Peter Raible was born in 1929 and he died in 2004.
Of all the interesting things he said, this is perhaps my favorite:
“We build on foundations we did not lay. We warm ourselves by fires we did not light. We sit in the shade of trees we did not plant. We drink from wells we did not dig. We profit from persons we did not know.
This is as it should be.
Together we are more than any one person could be. Together we can build across the generations. Together we can renew our hope and faith in the life that is yet to unfold. Together we can heed the call to a ministry of care and justice.
We are ever bound in community.”
My friend Brian Scudamore puts it this way, “We are bigger and better together.”
About a dozen years ago, Wizard Academy board member Dr. Richard D. Grant held a Sunday morning chapel service in Tuscan Hall after an all-day-Saturday Wizard Academy reunion. He began that service by bowing his head and quietly speaking his thanks to all the unseen people who worked to create the clothes we were wearing.
It was a surprisingly moving experience.
Dr. Grant began with our socks, and spoke of his appreciation for the people who grew the cotton and tended the sheep for the wool from which our socks were made.
And then he spoke of his appreciation of the people who worked the machines that knitted those fibers to become the socks we we had on our feet.
And then he spoke of his appreciation of the people who created all the bits and pieces from which our shoes were made. And as he named those bits and pieces that come together to make a shoe, we saw each of those people hard at work, and we understood the benefit we took from their labor.
By the time he got to the people who cut our hair, every person in that room was deep in contemplation of this wonderful, magical, interconnected world in which we live. And we loved the people who carried things across oceans for us, and the truck drivers who deliver things to warehouses for us, and the warehouse workers who load those things onto trucks for us so they can be delivered to the stores in which we shop, and to the restaurants in which we take such great delight.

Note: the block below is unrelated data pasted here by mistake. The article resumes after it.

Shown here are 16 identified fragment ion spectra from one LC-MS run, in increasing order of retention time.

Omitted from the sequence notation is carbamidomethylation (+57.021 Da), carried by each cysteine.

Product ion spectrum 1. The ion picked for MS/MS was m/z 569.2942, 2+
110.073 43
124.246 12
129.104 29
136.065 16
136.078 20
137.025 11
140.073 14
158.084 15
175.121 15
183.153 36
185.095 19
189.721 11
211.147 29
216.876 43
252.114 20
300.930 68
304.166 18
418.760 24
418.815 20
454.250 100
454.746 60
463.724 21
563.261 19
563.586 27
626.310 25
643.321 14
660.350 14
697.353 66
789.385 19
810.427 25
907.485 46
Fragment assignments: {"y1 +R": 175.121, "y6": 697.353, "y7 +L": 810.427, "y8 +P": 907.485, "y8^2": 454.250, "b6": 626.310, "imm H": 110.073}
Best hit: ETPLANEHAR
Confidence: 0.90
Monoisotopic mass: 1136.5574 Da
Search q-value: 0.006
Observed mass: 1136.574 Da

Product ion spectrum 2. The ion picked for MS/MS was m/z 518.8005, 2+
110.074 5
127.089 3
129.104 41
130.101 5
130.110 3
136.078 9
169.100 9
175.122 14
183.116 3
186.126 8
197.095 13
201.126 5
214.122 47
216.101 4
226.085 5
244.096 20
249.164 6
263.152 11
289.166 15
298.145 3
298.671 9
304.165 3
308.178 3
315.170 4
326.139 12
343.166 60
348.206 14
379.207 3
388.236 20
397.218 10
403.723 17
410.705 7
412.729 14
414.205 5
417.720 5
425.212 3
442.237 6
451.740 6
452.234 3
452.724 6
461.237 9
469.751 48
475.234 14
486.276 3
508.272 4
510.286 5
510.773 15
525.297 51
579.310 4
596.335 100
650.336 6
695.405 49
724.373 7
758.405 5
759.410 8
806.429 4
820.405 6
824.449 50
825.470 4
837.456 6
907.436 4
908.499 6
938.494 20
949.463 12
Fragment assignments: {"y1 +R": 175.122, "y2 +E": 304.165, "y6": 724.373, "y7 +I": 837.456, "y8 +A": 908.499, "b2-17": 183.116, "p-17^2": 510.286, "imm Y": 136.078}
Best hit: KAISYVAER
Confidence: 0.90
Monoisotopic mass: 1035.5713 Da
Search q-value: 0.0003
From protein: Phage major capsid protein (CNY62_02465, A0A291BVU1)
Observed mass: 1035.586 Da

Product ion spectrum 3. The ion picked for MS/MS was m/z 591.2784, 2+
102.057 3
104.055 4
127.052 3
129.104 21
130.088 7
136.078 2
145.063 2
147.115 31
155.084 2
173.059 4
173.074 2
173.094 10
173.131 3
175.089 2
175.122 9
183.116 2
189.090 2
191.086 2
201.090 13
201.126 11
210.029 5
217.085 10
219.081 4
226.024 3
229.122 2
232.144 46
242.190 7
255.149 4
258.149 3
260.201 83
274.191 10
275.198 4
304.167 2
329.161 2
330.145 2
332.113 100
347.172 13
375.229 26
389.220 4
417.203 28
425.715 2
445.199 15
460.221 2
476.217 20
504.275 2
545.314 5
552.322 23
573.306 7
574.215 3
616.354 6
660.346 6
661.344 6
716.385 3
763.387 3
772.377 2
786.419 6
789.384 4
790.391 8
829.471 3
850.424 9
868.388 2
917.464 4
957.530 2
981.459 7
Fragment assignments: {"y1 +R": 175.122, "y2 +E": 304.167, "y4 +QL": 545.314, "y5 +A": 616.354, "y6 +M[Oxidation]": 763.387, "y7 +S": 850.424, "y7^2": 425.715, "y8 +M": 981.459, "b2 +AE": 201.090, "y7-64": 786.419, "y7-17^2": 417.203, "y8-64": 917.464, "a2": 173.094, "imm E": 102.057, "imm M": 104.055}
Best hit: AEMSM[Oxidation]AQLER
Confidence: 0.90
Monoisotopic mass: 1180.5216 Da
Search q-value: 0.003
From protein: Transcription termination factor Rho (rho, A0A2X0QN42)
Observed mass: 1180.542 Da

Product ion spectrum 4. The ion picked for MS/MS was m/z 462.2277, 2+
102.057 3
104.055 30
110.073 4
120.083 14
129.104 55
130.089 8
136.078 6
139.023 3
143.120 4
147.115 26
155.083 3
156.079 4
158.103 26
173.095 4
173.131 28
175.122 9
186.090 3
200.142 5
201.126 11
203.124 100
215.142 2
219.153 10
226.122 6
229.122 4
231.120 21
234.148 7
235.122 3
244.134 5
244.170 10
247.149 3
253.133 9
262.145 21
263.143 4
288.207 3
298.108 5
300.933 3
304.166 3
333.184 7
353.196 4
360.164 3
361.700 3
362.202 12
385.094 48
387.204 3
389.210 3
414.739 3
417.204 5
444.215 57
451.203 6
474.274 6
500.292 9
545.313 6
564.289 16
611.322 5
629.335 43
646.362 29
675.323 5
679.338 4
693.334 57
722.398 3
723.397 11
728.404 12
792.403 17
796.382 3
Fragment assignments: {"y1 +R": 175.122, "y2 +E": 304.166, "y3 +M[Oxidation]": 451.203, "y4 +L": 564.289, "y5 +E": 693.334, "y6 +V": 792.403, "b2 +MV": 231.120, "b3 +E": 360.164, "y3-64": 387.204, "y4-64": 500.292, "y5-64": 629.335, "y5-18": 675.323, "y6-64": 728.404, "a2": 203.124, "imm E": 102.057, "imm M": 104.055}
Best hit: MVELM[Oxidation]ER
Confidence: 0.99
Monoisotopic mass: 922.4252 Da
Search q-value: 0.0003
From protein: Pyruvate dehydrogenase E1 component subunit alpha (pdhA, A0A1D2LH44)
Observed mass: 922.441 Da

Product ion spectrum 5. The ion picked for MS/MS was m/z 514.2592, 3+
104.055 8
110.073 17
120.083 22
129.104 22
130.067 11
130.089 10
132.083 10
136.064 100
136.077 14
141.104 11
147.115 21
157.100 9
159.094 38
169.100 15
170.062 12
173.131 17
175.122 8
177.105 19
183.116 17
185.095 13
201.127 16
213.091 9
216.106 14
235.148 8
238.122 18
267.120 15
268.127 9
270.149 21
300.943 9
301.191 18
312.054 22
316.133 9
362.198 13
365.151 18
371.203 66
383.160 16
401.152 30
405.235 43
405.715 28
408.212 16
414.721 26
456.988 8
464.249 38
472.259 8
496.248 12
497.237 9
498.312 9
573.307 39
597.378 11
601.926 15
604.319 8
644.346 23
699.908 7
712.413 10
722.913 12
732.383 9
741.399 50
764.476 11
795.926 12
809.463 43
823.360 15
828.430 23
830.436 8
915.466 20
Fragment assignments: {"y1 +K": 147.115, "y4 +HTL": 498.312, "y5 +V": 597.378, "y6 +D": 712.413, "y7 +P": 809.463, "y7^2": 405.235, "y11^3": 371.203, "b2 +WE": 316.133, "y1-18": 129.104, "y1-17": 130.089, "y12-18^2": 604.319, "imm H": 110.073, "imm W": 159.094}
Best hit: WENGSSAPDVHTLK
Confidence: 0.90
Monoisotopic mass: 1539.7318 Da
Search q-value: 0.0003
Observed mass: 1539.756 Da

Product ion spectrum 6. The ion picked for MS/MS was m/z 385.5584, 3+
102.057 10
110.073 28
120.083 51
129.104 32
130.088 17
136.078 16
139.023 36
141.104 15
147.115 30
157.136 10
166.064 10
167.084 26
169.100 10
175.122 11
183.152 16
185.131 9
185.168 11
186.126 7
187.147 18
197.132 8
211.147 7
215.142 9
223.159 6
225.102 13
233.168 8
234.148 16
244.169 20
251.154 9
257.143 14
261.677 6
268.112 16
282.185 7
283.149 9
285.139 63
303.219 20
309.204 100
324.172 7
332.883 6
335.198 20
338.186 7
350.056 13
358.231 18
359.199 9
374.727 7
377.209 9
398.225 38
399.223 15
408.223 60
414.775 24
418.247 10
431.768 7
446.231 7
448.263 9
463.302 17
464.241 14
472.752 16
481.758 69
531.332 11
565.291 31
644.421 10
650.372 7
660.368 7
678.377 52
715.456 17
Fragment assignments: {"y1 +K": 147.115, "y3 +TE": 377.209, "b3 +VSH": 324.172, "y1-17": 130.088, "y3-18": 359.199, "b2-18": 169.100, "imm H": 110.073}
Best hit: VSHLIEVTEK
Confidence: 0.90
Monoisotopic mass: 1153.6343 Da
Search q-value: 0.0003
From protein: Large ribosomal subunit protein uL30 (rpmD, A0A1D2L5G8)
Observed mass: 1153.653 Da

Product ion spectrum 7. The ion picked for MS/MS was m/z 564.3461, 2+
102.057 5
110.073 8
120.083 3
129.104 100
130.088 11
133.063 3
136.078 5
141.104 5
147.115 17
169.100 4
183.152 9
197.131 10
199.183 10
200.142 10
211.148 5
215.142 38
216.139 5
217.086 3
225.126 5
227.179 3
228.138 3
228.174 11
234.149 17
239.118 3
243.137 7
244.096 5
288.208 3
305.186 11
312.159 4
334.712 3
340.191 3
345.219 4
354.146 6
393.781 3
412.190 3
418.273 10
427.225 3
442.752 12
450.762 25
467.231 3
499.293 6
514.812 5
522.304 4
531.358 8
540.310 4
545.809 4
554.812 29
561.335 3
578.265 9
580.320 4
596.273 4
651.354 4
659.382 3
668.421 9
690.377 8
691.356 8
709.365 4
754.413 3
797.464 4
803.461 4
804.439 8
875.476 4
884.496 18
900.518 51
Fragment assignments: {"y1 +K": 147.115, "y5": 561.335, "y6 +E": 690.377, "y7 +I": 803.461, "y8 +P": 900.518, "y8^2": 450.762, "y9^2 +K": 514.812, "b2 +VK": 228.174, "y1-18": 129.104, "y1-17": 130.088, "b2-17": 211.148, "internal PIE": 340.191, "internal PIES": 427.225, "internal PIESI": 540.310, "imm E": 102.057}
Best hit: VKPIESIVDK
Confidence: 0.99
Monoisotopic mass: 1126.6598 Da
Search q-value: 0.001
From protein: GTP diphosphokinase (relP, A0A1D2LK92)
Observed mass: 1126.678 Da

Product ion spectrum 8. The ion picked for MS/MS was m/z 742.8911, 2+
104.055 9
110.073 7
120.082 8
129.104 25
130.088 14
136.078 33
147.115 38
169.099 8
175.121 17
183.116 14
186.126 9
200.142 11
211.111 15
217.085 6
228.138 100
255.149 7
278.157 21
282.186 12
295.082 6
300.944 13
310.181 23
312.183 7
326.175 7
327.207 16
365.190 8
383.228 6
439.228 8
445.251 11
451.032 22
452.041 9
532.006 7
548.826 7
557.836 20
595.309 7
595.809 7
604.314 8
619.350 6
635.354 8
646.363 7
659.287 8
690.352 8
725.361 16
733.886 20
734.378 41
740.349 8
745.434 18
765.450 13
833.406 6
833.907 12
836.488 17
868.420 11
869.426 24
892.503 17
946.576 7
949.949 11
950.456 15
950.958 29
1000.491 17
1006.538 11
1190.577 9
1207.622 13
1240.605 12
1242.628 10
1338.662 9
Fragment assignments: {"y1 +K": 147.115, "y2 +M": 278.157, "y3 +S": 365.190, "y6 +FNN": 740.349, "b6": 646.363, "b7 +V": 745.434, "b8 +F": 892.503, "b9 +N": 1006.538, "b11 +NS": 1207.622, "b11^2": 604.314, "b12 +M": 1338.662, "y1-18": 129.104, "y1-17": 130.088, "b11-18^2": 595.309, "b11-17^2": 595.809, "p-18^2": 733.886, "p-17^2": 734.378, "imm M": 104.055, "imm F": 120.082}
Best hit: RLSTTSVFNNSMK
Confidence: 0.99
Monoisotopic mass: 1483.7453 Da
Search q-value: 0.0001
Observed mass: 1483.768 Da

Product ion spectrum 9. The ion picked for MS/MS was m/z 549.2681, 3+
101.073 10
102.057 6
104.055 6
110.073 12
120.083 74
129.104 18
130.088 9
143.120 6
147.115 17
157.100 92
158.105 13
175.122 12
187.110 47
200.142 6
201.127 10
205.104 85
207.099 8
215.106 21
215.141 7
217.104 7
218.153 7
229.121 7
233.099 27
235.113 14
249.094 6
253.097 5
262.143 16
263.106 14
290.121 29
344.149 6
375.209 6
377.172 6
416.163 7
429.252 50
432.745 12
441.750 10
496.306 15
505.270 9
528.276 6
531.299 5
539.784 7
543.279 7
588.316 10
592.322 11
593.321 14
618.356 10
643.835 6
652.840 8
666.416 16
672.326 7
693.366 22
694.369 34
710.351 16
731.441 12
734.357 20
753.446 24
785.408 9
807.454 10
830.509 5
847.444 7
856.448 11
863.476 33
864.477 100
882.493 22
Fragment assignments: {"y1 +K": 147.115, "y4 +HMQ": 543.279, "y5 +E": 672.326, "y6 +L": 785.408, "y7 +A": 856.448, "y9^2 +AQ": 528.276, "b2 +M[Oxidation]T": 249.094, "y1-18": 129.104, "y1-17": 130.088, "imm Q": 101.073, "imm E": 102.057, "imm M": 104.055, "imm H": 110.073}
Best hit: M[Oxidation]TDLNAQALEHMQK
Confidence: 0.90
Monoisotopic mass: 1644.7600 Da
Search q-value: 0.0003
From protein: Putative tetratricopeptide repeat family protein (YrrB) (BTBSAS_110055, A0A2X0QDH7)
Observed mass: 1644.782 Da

I hope to someday find the recording of that morning. I would like to share it with you.
Indy Beagle tells me that 33 percent of the things we worry about never come to pass. The next 33 percent are so inconsequential that they are not worth our worry. The third 33 percent are things that might come to pass but cannot be changed, no matter how well we worry. This leaves only a tiny percent that are important, and could come to pass if we do not take action.
I looked at him and said, “Is that your way of telling me to chill out?”
Looking directly into my eyes, Indy just nodded his head.
And then he quickly added, “Stop and smell the roses. Lie in a field and look at the clouds. Quit thinking so much about your reputation and your bank account and all the wonderful things you own. No one wins the rat race except for the rats.”
Then his voice softened a little as he delivered his conclusion, “And in the end, the rats find out, after a lifetime of struggle, that there is no reward for the winner.”
Thank you, Indy. It’s good to keep things in perspective.
Roy H. Williams
Did you notice that roving reporter Rotbart entertained us for a few months with his Greatest Hits of past episodes from MondayMorningRadio.com? SECRET #1: our rrR was a Pulitzer-nominated high-level reporter for The Wall Street Journal before he began working his magic for us each week. SECRET #2: He was completing the manuscript for his soon-to-be-published book about the day after 9-11, entitled September Twelfth. You’ll find a link to the book in the Rabbit Hole. SECRET #3: He is giving us a personal preview reading from it on today’s edition of MondayMorningRadio.com! I’ll see you there!